Why I Study Insects and Who I Am

Welcome to my first ever blog! My name is Dalton Ludwick. I am currently working on a Ph.D. in entomology. I thought I would start this blog by telling you about a big part of my life. Insects, insects, and more insects.

As a child, I would pick up worms and place them in my pockets. My mom hated finding these after the clothes were washed. My brother and I also competed to collect the most cicada shells (exuviae) each summer. I also chased and caught fireflies. When I mowed our yard, I saw so many little flying things. It was much later that I found out that these small insects were mostly leafhoppers. In short, there were many experiences with insects, but never with any real scientific curiosity.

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A firefly (lightningbug) crawling across a window screen on the outside of my house.

Let’s fast forward to high school. I became involved with FFA my freshman year. With encouragement from my ag advisors, I competed in several Career Development Events (CDEs). Thanks to FFA (formerly known as the Future Farmers of America), I found out about entomology and was even able to compete in the entomology CDE my junior year. As part of the CDE, we learned about important agricultural pests, beneficial insects, and many other insects. Between the joy in FFA and strong interest in entomology, I realized my passion was to help agriculture through entomology. After we competed in the Missouri State FFA competition, I shifted my attention from a career in architecture to a career in entomology. My ag advisors helped me find entomology and related degrees (e.g. plant sciences) so that I could apply to the right degree programs.

I went to the University of Missouri-Columbia (Mizzou) and enrolled in Plant Sciences with an emphasis in Plant Protection. If I had any hope to improve agriculture, then I felt I needed to know how plants respond to insects. Fortunately, my first entomological job was in the Wilbur R. Enns Entomology Museum and not in a laboratory studying pests. This expanded my knowledge of insects so very much. Having never left the United States, I could barely imagine the incredibly diversity of insects across the world. Every chance I got, I’d peek into random drawers of butterflies from South America, grasshoppers from Africa, beetles from Asia. There are even fascinating insects in backyards and forests in the United States. Visually, insects are simply remarkable.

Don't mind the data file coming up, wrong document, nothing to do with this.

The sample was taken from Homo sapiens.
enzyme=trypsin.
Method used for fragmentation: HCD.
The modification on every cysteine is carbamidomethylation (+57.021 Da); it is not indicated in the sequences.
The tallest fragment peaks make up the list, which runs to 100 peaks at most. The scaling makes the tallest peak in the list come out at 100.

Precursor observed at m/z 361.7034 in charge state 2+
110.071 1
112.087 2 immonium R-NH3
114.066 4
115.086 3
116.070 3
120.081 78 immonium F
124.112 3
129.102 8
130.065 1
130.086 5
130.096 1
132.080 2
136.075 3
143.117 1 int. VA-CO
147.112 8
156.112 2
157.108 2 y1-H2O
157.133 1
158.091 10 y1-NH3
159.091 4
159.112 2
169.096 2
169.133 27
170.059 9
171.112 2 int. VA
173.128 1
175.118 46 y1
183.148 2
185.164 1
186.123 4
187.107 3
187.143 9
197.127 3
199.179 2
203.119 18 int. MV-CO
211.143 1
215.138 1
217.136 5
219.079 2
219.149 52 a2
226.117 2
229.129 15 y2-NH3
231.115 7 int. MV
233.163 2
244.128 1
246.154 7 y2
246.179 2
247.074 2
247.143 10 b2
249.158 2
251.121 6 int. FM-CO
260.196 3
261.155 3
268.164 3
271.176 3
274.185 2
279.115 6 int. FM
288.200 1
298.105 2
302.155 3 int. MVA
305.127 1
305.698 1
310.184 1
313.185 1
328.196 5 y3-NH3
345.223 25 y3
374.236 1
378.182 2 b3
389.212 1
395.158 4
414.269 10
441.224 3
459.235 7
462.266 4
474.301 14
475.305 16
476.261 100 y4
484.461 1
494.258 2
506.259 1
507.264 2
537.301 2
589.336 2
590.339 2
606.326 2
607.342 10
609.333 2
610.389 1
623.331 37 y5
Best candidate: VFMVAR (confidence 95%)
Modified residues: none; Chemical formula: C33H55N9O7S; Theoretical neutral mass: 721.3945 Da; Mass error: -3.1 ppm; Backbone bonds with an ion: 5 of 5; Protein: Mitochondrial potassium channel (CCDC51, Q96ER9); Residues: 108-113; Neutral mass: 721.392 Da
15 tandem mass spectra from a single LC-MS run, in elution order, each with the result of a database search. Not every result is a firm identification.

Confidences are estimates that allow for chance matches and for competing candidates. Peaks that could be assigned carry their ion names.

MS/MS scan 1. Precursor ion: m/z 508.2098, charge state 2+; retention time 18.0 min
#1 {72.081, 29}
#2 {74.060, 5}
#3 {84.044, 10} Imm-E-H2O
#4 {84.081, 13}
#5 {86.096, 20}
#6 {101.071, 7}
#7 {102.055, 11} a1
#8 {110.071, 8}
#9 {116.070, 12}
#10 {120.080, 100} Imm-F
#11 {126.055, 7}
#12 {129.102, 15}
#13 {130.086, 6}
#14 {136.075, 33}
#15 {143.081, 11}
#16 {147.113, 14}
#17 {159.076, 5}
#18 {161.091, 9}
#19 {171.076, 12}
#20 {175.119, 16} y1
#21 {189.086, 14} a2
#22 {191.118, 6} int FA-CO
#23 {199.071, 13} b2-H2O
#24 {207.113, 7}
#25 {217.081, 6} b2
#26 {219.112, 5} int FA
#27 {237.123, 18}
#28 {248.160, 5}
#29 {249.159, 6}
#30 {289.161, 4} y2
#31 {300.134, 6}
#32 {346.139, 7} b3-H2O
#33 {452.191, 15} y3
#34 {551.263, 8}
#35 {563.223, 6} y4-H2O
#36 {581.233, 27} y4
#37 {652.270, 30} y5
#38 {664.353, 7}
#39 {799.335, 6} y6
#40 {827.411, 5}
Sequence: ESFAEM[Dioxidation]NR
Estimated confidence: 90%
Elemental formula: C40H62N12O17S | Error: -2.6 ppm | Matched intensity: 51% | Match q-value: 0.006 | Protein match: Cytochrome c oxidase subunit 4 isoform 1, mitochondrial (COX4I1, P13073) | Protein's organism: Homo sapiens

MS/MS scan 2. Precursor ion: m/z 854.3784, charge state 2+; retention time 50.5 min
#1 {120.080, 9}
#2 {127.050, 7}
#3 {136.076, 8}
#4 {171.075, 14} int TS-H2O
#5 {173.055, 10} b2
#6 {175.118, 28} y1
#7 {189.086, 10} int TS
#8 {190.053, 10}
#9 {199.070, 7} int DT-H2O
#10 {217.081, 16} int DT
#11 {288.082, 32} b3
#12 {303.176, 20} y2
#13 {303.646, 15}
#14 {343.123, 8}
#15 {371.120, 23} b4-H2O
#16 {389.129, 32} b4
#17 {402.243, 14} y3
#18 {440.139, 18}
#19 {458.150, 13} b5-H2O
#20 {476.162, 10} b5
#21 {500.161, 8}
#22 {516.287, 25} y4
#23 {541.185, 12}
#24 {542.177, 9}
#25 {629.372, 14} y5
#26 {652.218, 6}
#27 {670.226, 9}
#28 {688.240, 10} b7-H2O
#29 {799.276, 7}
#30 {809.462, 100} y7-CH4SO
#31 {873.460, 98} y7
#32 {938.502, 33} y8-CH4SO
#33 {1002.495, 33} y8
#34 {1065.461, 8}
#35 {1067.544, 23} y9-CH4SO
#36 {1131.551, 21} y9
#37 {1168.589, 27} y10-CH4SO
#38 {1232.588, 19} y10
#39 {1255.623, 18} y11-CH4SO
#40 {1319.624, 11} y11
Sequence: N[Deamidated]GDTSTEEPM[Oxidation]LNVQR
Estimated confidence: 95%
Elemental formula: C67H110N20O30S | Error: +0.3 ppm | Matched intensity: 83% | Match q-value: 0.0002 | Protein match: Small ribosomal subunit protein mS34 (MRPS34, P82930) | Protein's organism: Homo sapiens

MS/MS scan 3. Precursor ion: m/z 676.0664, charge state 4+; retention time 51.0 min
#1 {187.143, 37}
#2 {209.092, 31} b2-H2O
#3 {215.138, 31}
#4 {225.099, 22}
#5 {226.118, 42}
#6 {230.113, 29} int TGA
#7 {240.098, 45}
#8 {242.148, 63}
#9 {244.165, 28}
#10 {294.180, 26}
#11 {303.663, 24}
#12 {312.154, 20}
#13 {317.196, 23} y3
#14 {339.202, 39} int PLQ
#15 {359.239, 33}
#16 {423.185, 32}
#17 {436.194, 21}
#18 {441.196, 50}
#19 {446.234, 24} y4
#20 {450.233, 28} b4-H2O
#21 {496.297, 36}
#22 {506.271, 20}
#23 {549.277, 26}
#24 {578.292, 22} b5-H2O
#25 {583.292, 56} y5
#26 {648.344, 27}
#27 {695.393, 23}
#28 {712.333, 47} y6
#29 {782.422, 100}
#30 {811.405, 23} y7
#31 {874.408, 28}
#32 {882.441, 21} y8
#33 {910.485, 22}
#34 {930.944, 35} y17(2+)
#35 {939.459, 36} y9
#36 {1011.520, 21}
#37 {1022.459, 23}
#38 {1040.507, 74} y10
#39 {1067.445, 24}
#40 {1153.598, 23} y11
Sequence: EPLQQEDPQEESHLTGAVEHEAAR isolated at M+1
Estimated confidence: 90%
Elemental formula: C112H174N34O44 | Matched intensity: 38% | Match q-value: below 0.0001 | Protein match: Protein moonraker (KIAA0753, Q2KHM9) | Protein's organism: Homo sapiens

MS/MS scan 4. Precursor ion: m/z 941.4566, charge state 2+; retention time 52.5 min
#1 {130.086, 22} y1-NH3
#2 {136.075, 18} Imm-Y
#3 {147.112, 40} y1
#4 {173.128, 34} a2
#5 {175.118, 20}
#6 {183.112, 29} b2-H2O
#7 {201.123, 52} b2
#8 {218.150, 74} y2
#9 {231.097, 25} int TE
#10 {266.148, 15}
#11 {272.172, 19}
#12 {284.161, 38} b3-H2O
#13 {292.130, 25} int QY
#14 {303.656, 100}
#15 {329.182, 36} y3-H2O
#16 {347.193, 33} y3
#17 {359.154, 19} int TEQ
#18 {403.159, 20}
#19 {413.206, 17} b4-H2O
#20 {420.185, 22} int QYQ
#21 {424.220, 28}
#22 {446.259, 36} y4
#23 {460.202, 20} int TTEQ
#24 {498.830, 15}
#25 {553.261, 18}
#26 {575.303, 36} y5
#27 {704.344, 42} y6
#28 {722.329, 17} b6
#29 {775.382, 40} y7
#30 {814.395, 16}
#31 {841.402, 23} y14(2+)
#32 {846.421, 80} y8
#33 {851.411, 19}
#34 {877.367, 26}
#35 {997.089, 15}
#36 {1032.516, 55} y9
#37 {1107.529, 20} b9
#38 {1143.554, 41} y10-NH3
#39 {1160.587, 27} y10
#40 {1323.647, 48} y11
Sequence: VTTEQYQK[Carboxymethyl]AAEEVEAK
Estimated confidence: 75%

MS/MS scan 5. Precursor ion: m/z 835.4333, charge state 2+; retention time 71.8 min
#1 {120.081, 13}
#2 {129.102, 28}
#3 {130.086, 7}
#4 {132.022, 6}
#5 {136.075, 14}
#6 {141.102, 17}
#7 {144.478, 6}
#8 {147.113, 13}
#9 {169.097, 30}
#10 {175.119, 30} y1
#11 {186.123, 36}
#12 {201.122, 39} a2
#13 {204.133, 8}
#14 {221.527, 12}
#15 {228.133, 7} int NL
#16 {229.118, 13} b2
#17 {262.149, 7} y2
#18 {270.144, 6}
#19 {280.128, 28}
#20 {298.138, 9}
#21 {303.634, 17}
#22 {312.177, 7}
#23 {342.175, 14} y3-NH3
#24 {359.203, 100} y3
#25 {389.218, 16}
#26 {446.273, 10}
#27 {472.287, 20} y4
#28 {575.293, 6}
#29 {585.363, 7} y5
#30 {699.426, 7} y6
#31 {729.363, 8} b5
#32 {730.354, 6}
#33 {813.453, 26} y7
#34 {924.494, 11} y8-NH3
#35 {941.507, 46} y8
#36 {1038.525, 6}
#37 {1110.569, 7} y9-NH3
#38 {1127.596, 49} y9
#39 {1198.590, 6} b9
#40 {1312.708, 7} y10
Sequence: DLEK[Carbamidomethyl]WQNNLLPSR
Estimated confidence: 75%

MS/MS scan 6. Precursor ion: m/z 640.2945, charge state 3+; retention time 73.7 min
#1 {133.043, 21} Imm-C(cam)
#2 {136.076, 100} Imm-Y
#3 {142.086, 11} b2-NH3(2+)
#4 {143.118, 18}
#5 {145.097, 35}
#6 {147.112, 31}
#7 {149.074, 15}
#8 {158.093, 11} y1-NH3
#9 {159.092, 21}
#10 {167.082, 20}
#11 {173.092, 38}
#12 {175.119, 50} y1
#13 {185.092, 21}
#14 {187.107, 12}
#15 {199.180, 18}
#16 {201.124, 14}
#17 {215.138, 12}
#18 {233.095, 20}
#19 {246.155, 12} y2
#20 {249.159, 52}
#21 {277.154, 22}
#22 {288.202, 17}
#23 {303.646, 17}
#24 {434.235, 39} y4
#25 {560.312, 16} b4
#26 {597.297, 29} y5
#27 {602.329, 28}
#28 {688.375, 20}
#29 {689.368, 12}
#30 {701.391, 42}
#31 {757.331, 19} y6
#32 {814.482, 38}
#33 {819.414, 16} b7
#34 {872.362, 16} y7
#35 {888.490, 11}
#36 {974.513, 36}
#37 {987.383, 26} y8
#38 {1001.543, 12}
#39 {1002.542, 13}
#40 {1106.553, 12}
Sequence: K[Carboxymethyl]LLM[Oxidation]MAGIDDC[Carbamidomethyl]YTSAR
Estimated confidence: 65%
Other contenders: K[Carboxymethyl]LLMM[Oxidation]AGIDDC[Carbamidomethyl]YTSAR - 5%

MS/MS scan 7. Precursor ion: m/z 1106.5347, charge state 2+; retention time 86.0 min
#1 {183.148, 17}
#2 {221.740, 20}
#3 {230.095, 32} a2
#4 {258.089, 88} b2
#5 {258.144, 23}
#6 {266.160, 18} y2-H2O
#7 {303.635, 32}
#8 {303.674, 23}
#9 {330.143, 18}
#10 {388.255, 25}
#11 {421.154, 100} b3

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An owlet moth (Leuconycta diptheroides) stands still on a mirrored glass. The photo was taken in my backyard at night.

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A plume moth (Pterophoridae) found resting on the side of my house after being attracted by light.

As a side note, you should definitely visit an entomological museum at least once in your life.

The manager at the museum dragged me to a monthly C.V. Riley Entomological Society meeting. It was there I met others with a deep fascination of insects. Thanks to the graduate students and other undergraduates in the group, I was welcomed and got to participate in collecting trips. I had no clue how much fun I was missing out on until my first collecting trip. It’s one thing to see dead insects from all over the world, but it’s another thing entirely to see these hopping, crawling, and flying.

Because insects are so cool, I check for insects everywhere I go. I look in my backyard all the time. I check the same parks I’ve searched hundreds of times. I’ve posted some pictures of these insects here. Still, I find new insects almost every single day. It’s not just me. Other researchers and insect enthusiasts experience this.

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A leafhopper (Graphocephala sp.) found in Missouri. You don’t have to travel far to see such wonders.

After a couple years in the museum, I landed a job in a lab studying western corn rootworm and left the museum. Finally, I found a job which combined agriculture and entomology. I got to become involved with research an insect which impacts corn growers most years. Western corn rootworm is known as a “billion dollar bug” because it costs corn growers approximately one billion dollars (USD) each year through yield losses and the amount it costs to reduce damage. This insect impacts corn growers across the corn growing areas of United States. This same insect even causes problems in Europe where it is an invasive pest.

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A female western corn rootworm (Diabrotica virgifera virgifera LeConte) feeding on corn leaves.

This lab is where I now study and conduct my dissertation research as part of my doctoral degree. This lab has documented different ways we (industry, academia, and growers) can control western corn rootworm or better conduct research. Ultimately, I hope my research helps at least one farmer. It would fulfill my goal set by my high school self.

Want to learn more about insects? You should follow these amazing people and many other entomologists on Twitter: Catherine Scott, Sean McCann, Gil Wizen, Gwen Pearson, Creepy Crawlies with Christy, Alex Wild, Ainsley S, and Phil Torres.

Have a great day!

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